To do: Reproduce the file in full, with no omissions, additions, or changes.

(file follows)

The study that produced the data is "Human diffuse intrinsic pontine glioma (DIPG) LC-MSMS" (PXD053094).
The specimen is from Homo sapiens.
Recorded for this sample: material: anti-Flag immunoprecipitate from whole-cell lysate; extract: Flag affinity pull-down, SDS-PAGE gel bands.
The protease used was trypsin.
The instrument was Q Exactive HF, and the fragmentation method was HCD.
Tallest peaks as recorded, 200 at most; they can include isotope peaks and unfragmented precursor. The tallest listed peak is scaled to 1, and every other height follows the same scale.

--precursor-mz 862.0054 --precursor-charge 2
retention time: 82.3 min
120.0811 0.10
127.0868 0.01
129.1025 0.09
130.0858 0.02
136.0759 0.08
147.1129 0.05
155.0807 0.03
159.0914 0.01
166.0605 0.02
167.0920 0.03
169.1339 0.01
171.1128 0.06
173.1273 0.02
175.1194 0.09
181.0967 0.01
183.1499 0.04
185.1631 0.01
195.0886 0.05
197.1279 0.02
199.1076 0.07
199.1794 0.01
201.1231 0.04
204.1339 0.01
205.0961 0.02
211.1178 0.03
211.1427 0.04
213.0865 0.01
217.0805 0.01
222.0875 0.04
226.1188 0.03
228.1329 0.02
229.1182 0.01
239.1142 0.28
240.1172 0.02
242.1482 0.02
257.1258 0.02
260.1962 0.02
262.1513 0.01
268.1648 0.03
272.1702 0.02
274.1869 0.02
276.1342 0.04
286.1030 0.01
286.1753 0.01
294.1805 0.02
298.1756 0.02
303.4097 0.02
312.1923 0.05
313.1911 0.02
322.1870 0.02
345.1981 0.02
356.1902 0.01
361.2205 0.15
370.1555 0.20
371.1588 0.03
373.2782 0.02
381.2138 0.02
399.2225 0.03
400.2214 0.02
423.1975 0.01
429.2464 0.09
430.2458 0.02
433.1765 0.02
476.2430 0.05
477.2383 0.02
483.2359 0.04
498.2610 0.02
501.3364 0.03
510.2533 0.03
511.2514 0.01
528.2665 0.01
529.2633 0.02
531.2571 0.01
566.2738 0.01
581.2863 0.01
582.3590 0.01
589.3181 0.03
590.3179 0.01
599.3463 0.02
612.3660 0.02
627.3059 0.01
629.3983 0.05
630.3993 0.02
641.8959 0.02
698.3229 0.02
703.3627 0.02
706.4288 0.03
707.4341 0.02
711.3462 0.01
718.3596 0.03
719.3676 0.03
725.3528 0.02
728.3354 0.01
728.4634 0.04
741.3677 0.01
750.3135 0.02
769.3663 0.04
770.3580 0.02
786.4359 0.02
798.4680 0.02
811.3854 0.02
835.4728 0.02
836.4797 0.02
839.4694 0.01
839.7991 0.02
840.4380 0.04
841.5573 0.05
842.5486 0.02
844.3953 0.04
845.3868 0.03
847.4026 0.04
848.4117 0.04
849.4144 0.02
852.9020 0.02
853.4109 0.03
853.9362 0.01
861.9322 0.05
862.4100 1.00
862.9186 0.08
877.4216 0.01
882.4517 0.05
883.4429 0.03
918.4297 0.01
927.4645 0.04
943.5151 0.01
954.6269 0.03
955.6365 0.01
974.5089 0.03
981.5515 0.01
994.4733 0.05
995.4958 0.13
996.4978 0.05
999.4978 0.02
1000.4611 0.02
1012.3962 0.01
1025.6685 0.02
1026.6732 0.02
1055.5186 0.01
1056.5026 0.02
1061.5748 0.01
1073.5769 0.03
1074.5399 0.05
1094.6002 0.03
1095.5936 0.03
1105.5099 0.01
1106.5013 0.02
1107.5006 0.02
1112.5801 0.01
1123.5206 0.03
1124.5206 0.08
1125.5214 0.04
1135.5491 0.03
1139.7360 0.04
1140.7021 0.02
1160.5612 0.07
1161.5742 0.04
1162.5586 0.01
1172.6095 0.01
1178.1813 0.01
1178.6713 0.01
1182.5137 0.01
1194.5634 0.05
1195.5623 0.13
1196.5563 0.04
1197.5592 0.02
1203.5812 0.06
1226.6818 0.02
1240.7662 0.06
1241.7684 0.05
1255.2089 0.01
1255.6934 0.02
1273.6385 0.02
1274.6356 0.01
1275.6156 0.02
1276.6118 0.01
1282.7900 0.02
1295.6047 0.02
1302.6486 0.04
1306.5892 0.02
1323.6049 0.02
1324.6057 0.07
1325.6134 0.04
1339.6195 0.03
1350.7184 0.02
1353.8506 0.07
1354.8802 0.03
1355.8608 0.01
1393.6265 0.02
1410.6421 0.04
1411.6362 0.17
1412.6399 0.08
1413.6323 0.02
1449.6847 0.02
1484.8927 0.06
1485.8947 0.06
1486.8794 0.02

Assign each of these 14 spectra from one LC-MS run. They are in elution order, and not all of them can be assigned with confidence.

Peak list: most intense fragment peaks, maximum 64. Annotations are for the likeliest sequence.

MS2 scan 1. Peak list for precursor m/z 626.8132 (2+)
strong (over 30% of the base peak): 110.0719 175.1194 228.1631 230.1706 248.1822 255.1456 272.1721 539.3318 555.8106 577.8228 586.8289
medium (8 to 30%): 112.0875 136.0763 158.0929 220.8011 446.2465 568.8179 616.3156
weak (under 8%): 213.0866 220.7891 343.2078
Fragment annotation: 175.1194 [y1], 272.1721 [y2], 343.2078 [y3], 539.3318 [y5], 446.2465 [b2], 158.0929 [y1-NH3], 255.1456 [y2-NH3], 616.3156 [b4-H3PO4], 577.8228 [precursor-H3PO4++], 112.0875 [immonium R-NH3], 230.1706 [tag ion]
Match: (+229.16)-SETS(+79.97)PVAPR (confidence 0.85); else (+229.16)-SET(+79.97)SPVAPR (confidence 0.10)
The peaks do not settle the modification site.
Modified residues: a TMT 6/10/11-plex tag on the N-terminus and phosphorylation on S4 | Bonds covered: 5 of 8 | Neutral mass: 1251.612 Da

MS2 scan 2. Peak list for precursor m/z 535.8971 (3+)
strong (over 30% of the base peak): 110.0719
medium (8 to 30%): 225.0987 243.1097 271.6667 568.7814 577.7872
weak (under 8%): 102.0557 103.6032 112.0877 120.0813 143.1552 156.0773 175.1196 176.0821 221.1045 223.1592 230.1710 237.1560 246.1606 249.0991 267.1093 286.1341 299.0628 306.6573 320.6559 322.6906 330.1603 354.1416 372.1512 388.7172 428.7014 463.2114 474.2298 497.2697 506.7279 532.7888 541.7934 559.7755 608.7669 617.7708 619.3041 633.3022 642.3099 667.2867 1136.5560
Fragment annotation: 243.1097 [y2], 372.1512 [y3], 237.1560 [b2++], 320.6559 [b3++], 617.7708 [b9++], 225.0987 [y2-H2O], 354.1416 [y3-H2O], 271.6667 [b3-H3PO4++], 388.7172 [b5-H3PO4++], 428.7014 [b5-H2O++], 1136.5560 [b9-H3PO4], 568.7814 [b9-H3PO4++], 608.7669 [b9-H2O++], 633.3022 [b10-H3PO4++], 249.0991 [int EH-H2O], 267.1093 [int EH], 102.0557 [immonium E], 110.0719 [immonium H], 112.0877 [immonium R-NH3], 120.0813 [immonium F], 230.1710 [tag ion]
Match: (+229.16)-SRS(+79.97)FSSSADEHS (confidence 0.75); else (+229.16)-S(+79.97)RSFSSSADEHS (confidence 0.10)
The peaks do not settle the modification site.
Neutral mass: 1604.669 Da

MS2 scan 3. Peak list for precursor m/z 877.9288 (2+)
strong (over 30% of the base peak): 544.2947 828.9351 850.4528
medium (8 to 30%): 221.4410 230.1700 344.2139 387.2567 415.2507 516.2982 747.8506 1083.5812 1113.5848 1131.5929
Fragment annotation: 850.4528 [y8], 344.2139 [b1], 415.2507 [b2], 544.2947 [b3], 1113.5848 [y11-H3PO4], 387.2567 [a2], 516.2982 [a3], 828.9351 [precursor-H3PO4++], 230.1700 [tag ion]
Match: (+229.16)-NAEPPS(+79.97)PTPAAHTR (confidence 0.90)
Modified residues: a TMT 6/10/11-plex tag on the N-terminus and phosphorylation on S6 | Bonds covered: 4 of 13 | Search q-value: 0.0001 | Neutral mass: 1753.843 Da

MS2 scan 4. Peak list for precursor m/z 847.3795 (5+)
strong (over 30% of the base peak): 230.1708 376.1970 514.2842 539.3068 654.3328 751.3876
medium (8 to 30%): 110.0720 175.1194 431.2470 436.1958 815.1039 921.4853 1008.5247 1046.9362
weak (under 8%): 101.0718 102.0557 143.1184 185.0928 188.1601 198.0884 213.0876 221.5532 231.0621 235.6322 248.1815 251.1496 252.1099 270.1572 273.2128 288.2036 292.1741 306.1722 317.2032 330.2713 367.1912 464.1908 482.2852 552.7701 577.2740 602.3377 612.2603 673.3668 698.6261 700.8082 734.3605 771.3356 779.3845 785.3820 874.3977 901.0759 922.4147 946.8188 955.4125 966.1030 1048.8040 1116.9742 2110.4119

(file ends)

The study that produced the data is "Human diffuse intrinsic pontine glioma (DIPG) LC-MSMS" (PXD053094).
The specimen is from Homo sapiens.
Recorded for this sample: material: anti-Flag immunoprecipitate from whole-cell lysate; extract: Flag affinity pull-down, SDS-PAGE gel bands.
The protease used was trypsin.
The instrument was Q Exactive HF, and the fragmentation method was HCD.
Tallest peaks as recorded, 200 at most; they can include isotope peaks and unfragmented precursor. The tallest listed peak is scaled to 1, and every other height follows the same scale.

--precursor-mz 862.0054 --precursor-charge 2
retention time: 82.3 min
120.0811 0.10
127.0868 0.01
129.1025 0.09
130.0858 0.02
136.0759 0.08
147.1129 0.05
155.0807 0.03
159.0914 0.01
166.0605 0.02
167.0920 0.03
169.1339 0.01
171.1128 0.06
173.1273 0.02
175.1194 0.09
181.0967 0.01
183.1499 0.04
185.1631 0.01
195.0886 0.05
197.1279 0.02
199.1076 0.07
199.1794 0.01
201.1231 0.04
204.1339 0.01
205.0961 0.02
211.1178 0.03
211.1427 0.04
213.0865 0.01
217.0805 0.01
222.0875 0.04
226.1188 0.03
228.1329 0.02
229.1182 0.01
239.1142 0.28
240.1172 0.02
242.1482 0.02
257.1258 0.02
260.1962 0.02
262.1513 0.01
268.1648 0.03
272.1702 0.02
274.1869 0.02
276.1342 0.04
286.1030 0.01
286.1753 0.01
294.1805 0.02
298.1756 0.02
303.4097 0.02
312.1923 0.05
313.1911 0.02
322.1870 0.02
345.1981 0.02
356.1902 0.01
361.2205 0.15
370.1555 0.20
371.1588 0.03
373.2782 0.02
381.2138 0.02
399.2225 0.03
400.2214 0.02
423.1975 0.01
429.2464 0.09
430.2458 0.02
433.1765 0.02
476.2430 0.05
477.2383 0.02
483.2359 0.04
498.2610 0.02
501.3364 0.03
510.2533 0.03
511.2514 0.01
528.2665 0.01
529.2633 0.02
531.2571 0.01
566.2738 0.01
581.2863 0.01
582.3590 0.01
589.3181 0.03
590.3179 0.01
599.3463 0.02
612.3660 0.02
627.3059 0.01
629.3983 0.05
630.3993 0.02
641.8959 0.02
698.3229 0.02
703.3627 0.02
706.4288 0.03
707.4341 0.02
711.3462 0.01
718.3596 0.03
719.3676 0.03
725.3528 0.02
728.3354 0.01
728.4634 0.04
741.3677 0.01
750.3135 0.02
769.3663 0.04
770.3580 0.02
786.4359 0.02
798.4680 0.02
811.3854 0.02
835.4728 0.02
836.4797 0.02
839.4694 0.01
839.7991 0.02
840.4380 0.04
841.5573 0.05
842.5486 0.02
844.3953 0.04
845.3868 0.03
847.4026 0.04
848.4117 0.04
849.4144 0.02
852.9020 0.02
853.4109 0.03
853.9362 0.01
861.9322 0.05
862.4100 1.00
862.9186 0.08
877.4216 0.01
882.4517 0.05
883.4429 0.03
918.4297 0.01
927.4645 0.04
943.5151 0.01
954.6269 0.03
955.6365 0.01
974.5089 0.03
981.5515 0.01
994.4733 0.05
995.4958 0.13
996.4978 0.05
999.4978 0.02
1000.4611 0.02
1012.3962 0.01
1025.6685 0.02
1026.6732 0.02
1055.5186 0.01
1056.5026 0.02
1061.5748 0.01
1073.5769 0.03
1074.5399 0.05
1094.6002 0.03
1095.5936 0.03
1105.5099 0.01
1106.5013 0.02
1107.5006 0.02
1112.5801 0.01
1123.5206 0.03
1124.5206 0.08
1125.5214 0.04
1135.5491 0.03
1139.7360 0.04
1140.7021 0.02
1160.5612 0.07
1161.5742 0.04
1162.5586 0.01
1172.6095 0.01
1178.1813 0.01
1178.6713 0.01
1182.5137 0.01
1194.5634 0.05
1195.5623 0.13
1196.5563 0.04
1197.5592 0.02
1203.5812 0.06
1226.6818 0.02
1240.7662 0.06
1241.7684 0.05
1255.2089 0.01
1255.6934 0.02
1273.6385 0.02
1274.6356 0.01
1275.6156 0.02
1276.6118 0.01
1282.7900 0.02
1295.6047 0.02
1302.6486 0.04
1306.5892 0.02
1323.6049 0.02
1324.6057 0.07
1325.6134 0.04
1339.6195 0.03
1350.7184 0.02
1353.8506 0.07
1354.8802 0.03
1355.8608 0.01
1393.6265 0.02
1410.6421 0.04
1411.6362 0.17
1412.6399 0.08
1413.6323 0.02
1449.6847 0.02
1484.8927 0.06
1485.8947 0.06
1486.8794 0.02

Assign each of these 14 spectra from one LC-MS run. They are in elution order, and not all of them can be assigned with confidence.

Peak list: most intense fragment peaks, maximum 64. Annotations are for the likeliest sequence.

MS2 scan 1. Peak list for precursor m/z 626.8132 (2+)
strong (over 30% of the base peak): 110.0719 175.1194 228.1631 230.1706 248.1822 255.1456 272.1721 539.3318 555.8106 577.8228 586.8289
medium (8 to 30%): 112.0875 136.0763 158.0929 220.8011 446.2465 568.8179 616.3156
weak (under 8%): 213.0866 220.7891 343.2078
Fragment annotation: 175.1194 [y1], 272.1721 [y2], 343.2078 [y3], 539.3318 [y5], 446.2465 [b2], 158.0929 [y1-NH3], 255.1456 [y2-NH3], 616.3156 [b4-H3PO4], 577.8228 [precursor-H3PO4++], 112.0875 [immonium R-NH3], 230.1706 [tag ion]
Match: (+229.16)-SETS(+79.97)PVAPR (confidence 0.85); else (+229.16)-SET(+79.97)SPVAPR (confidence 0.10)
The peaks do not settle the modification site.
Modified residues: a TMT 6/10/11-plex tag on the N-terminus and phosphorylation on S4 | Bonds covered: 5 of 8 | Neutral mass: 1251.612 Da

MS2 scan 2. Peak list for precursor m/z 535.8971 (3+)
strong (over 30% of the base peak): 110.0719
medium (8 to 30%): 225.0987 243.1097 271.6667 568.7814 577.7872
weak (under 8%): 102.0557 103.6032 112.0877 120.0813 143.1552 156.0773 175.1196 176.0821 221.1045 223.1592 230.1710 237.1560 246.1606 249.0991 267.1093 286.1341 299.0628 306.6573 320.6559 322.6906 330.1603 354.1416 372.1512 388.7172 428.7014 463.2114 474.2298 497.2697 506.7279 532.7888 541.7934 559.7755 608.7669 617.7708 619.3041 633.3022 642.3099 667.2867 1136.5560
Fragment annotation: 243.1097 [y2], 372.1512 [y3], 237.1560 [b2++], 320.6559 [b3++], 617.7708 [b9++], 225.0987 [y2-H2O], 354.1416 [y3-H2O], 271.6667 [b3-H3PO4++], 388.7172 [b5-H3PO4++], 428.7014 [b5-H2O++], 1136.5560 [b9-H3PO4], 568.7814 [b9-H3PO4++], 608.7669 [b9-H2O++], 633.3022 [b10-H3PO4++], 249.0991 [int EH-H2O], 267.1093 [int EH], 102.0557 [immonium E], 110.0719 [immonium H], 112.0877 [immonium R-NH3], 120.0813 [immonium F], 230.1710 [tag ion]
Match: (+229.16)-SRS(+79.97)FSSSADEHS (confidence 0.75); else (+229.16)-S(+79.97)RSFSSSADEHS (confidence 0.10)
The peaks do not settle the modification site.
Neutral mass: 1604.669 Da

MS2 scan 3. Peak list for precursor m/z 877.9288 (2+)
strong (over 30% of the base peak): 544.2947 828.9351 850.4528
medium (8 to 30%): 221.4410 230.1700 344.2139 387.2567 415.2507 516.2982 747.8506 1083.5812 1113.5848 1131.5929
Fragment annotation: 850.4528 [y8], 344.2139 [b1], 415.2507 [b2], 544.2947 [b3], 1113.5848 [y11-H3PO4], 387.2567 [a2], 516.2982 [a3], 828.9351 [precursor-H3PO4++], 230.1700 [tag ion]
Match: (+229.16)-NAEPPS(+79.97)PTPAAHTR (confidence 0.90)
Modified residues: a TMT 6/10/11-plex tag on the N-terminus and phosphorylation on S6 | Bonds covered: 4 of 13 | Search q-value: 0.0001 | Neutral mass: 1753.843 Da

MS2 scan 4. Peak list for precursor m/z 847.3795 (5+)
strong (over 30% of the base peak): 230.1708 376.1970 514.2842 539.3068 654.3328 751.3876
medium (8 to 30%): 110.0720 175.1194 431.2470 436.1958 815.1039 921.4853 1008.5247 1046.9362
weak (under 8%): 101.0718 102.0557 143.1184 185.0928 188.1601 198.0884 213.0876 221.5532 231.0621 235.6322 248.1815 251.1496 252.1099 270.1572 273.2128 288.2036 292.1741 306.1722 317.2032 330.2713 367.1912 464.1908 482.2852 552.7701 577.2740 602.3377 612.2603 673.3668 698.6261 700.8082 734.3605 771.3356 779.3845 785.3820 874.3977 901.0759 922.4147 946.8188 955.4125 966.1030 1048.8040 1116.9742 2110.4119